Skyscraper City Forum banner
1 - 19 of 19 Posts

·
Suspended
Joined
·
733 Posts
Discussion Starter · #1 ·
OK, I know the title is in bad taste.


I made the short 65 mile drive from Pittsburgh to the nearby city of Johnstown. Johnstown is the closest Pennsylvania "city" of any real significance, to Pittsburgh.

First I stopped along the way in the small town of Blairsville.











Johnstown is still very much industrial. Much more so than Pittsburgh is. It kind of reminds me of a small 1960's style Pittsburgh. The city is very gritty, but not really slummy. There is no large nasty area unless I missed it. The neighborhoods are for the most part decent. Due to the extremely rugged topography, the layout of the city is very haphazard. A good amount of the urban areas lie outside the city limits, thus the city is actually a good bit bigger than it's population indicates.





There are few rowhouses here, but the common Pennsylvania stoop front houses are here. Double houses, so common in Pennsylvania, abound here.




Downtown.































The Inclined Plane.








From the top of the incline. (Note the factories)





















Found a row!




This style of house can be found in nearly every Pa. town.











This could be virtually anywhere in Pennsylvania outside of Philly.














Bye!

 

·
Registered
Joined
·
3,973 Posts
I've actually heard a lot of reference to the great flood that hit this city... anyone know how serious it was? Did it like wipe out everything? And weren't there two?
 

·
Registered
Joined
·
3,034 Posts
Holy pictures, Batman!

Nice looking city. It's good to see that some places can still rely somewhat on manufacturing/factory jobs and still survive.
ROCguy said:
I've actually heard a lot of reference to the great flood that hit this city... anyone know how serious it was? Did it like wipe out everything? And weren't there two?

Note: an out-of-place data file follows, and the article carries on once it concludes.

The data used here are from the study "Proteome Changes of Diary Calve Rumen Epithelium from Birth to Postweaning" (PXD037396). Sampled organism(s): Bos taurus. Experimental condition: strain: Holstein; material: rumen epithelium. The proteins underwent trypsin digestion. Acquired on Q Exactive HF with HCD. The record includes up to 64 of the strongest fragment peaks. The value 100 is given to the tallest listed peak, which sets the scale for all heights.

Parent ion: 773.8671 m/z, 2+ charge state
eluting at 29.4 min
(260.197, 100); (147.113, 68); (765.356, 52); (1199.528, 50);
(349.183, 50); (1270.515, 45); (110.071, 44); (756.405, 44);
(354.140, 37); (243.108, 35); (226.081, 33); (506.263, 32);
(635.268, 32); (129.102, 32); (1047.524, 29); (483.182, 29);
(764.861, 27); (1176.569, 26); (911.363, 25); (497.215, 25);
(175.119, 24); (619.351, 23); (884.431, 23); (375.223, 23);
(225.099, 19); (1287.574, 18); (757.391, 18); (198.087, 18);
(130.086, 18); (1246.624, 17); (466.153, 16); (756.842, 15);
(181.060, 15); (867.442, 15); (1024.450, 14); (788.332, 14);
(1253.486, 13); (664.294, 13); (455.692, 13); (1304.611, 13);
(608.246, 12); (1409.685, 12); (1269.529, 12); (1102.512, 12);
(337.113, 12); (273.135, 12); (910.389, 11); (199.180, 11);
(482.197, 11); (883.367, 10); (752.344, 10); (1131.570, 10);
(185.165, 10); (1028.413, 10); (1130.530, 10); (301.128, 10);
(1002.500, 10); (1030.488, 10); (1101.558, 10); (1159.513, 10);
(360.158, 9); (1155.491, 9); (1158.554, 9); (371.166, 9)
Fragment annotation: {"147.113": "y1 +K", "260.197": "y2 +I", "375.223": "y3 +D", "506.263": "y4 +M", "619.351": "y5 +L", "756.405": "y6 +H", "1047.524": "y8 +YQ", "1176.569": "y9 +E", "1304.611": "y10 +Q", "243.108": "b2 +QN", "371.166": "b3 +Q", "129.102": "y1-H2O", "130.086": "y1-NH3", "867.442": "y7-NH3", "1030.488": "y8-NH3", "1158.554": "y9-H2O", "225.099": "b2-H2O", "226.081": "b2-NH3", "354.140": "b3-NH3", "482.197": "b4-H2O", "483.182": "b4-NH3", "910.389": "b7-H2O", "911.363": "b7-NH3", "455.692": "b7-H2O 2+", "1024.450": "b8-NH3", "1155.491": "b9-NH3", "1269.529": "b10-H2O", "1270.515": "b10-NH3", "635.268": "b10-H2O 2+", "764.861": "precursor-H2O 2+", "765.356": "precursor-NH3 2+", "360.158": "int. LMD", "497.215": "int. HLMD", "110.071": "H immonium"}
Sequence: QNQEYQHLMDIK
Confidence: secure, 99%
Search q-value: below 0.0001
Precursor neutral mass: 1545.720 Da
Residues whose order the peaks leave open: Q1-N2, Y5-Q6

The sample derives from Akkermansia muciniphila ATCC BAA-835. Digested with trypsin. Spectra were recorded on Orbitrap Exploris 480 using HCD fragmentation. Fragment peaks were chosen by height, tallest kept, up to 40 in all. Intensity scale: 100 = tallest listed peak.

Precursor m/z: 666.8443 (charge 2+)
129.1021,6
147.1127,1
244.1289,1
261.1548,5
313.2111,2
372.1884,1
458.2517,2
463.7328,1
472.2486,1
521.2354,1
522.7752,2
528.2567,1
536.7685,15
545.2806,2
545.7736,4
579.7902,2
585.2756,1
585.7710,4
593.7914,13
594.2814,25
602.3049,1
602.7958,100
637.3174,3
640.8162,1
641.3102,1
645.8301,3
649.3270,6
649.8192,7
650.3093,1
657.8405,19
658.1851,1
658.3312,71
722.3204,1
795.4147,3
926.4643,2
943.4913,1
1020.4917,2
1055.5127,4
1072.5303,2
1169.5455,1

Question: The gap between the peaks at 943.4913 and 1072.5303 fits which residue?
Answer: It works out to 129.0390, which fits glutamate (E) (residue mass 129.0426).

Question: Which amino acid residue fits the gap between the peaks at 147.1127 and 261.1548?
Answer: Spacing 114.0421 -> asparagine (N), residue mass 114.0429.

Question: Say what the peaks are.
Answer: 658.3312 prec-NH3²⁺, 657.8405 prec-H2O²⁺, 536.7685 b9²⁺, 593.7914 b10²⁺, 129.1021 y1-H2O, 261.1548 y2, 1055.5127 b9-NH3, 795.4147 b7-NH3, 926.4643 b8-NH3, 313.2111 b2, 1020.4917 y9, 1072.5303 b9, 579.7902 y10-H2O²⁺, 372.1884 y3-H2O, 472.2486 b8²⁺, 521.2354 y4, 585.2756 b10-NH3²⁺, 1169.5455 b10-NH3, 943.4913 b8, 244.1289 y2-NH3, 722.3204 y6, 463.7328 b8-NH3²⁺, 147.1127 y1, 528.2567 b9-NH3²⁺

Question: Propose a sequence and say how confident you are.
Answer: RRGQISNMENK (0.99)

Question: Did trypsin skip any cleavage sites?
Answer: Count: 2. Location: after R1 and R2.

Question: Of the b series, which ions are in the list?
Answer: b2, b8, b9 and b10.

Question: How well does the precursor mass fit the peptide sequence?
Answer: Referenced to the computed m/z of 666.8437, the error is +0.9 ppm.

I've heard it related to Buffalo blizzards a few times. Johnstown seems to have a similar [even more undeserved] stigma, I think to alot of people the city is defined by that one event. Just like we're not buried under 16 feet of snow in July, Johnstown doesn't spend 95% of the year underwater. A one-time, freak event. (Though I think there were 2 as well?)

I used to have a t-shirt or something with the Inclined Plane. My grandparents used to visit there occasionally, not entirely sure why. My grandfather enjoys caves, aren't there several around that area? Maybe that's why.
 

·
7th generation SoBoean
Joined
·
666 Posts
My Great Grandmother was born in Wales in 1886 and was sent to live with her grandmother at the age of three in 1889, in Johnstown. I don't know if it was before or after the flood, which I believe occurred in today's date, May 30th....or was it the 31st? Either way, she and my great-great-great-grandmother survived the flood. I'm not sure of the details, because my great grandmother died from the Spanish flu of 1918, when my grandmother was only 9. Anyway, I have a connection to Johnstown, and its great flood, so I really appreciate this tour.
 

·
Registered
Joined
·
1,397 Posts
Great pictures, as always. I think the cities of PA and the upper Ohio Valley are, on the whole, the most beautiful in the country. The combination of old buildings and rugged topography are unmatched anywhere else in the US. Great work!
 

·
Registered
Joined
·
4,111 Posts
The flood was caused by a dam break during a really bad spell of heavy rains. The dam was originally built to create a canal system over the mountains but was eventually abandoned. Some rich steel barrens bought the dam and lake that it created for a country hunting retreat but never carried out routine maintenance on the dam. The break sent a massive wall of water and mud down the valley slamming into the town. I think remnants of the dam are still in place. There is a really good book out there that describes the whole thing.